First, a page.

"This much-anticipated book gives us a thorough and extremely readable account of Tristan de Luna's tragic expedition to Florida. It is also a fascinating story of how these long-lost shipwrecks are found and excavated."--Kathleen Deagan, coauthor of Fort Mose: Colonial America's Black Fortress of Freedom
"Exciting and gripping. This wonderful book tells the story of the ship, the people who built and sailed it, the time in which it was built, the exploration of the New World, and the dreams and hopes of the first Europeans to immigrate to the Americas."--Filipe Vieira de Castro, author of The Pepper Wreck: A Portuguese Indiaman at the Mouth of the Tagus River
"One of very few sixteenth-century Spanish shipwrecks in the New World to receive extensive scientific excavation. A landmark study of the highest significance."--J. Barto Arnold III, Institute of Nautical Archaeology, Texas A&M University
"Meticulously details how the ship was found, its historical background, methods of excavation, procedures of artifact conservation, and local participation. All in all, most satisfying."--George F. Bass, editor of Ships and Shipwrecks of the Americas: A History Based on Underwater Archaeology
"Shows how a historic shipwreck can be used to stimulate legislation, educational facilities, conservation, museum services, and public support for the enlightened protection and management of the underwater archaeological resource."--Colin Martin, coauthor of The Spanish Armada
"A welcome addition to the archaeological literature of America's Spanish colonial experience, this volume offers a compelling look at the oldest wreck found in Florida."--James P. Delgado, coauthor of The Maritime Landscape of the Isthmus of Panama
In 1559, Spanish explorer Tristan de Luna led a fleet of ships from Mexico to Pensacola Bay, Florida. His objective was to settle the Florida frontier for the Kingdom of Spain. But a hurricane struck soon after his arrival, destroying the small colony and sinking six of his ships. Few significant remains were uncovered for more than 400 years--until a ship was found underwater off Emanuel Point in modern-day Pensacola.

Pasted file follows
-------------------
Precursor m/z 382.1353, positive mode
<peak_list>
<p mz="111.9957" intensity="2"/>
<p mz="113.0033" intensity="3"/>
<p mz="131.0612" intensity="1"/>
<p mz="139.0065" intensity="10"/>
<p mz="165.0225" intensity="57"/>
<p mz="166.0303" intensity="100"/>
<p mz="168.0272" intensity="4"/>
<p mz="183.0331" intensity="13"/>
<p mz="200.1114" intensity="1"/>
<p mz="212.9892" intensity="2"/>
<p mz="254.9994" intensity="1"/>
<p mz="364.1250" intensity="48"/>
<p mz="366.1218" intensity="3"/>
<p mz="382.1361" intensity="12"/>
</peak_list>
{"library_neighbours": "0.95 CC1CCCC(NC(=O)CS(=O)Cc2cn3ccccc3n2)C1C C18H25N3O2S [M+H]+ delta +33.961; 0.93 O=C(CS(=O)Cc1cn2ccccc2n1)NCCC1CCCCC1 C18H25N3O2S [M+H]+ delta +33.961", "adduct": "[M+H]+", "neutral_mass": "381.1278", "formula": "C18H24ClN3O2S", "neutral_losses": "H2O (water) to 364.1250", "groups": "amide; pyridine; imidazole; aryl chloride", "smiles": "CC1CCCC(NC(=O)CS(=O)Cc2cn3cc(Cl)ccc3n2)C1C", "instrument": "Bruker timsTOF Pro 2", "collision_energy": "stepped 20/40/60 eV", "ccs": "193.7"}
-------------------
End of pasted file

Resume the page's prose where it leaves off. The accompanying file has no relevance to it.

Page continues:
Florida's Lost Galleon documents this groundbreaking discovery, the earliest shipwreck found in Florida. Underwater archaeologists describe how they explored the ship’s hull and recorded it carefully in order to reconstruct the original vessel and its last mission. They take readers into the laboratory to explain how the waterlogged objects they uncovered were analyzed and prepared for public display. The story of the ill-fated colony unfolds as they discuss the surprisingly well-preserved Spanish colonial artifacts, including armor, ammunition, plant and animal remains, and wooden and metal tools.
The excavation of the Emanuel Point shipwreck was driven by the enthusiasm and support of local volunteers, and this volume argues for the importance of such public archaeology projects. Florida's Lost Galleon invites readers to experience the exciting world of marine archaeology as it opens up a forgotten chapter in American history.
Roger C. Smith served as state underwater archaeologist for the Florida Bureau of Archaeological Research for three decades. He is the author of Vanguard of Empire: Ships of Exploration in the Age of Columbus, The Maritime Heritage of the Cayman Islands, and coauthor of An Atlas of Maritime Florida.
Contributors: Elizabeth D. Benchley | John R. Bratten | Gregory Cook | Joseph Cozzi | Della Scott-Ireton | KC Smith | Roger C. Smith | James D. Spirek | John E. Worth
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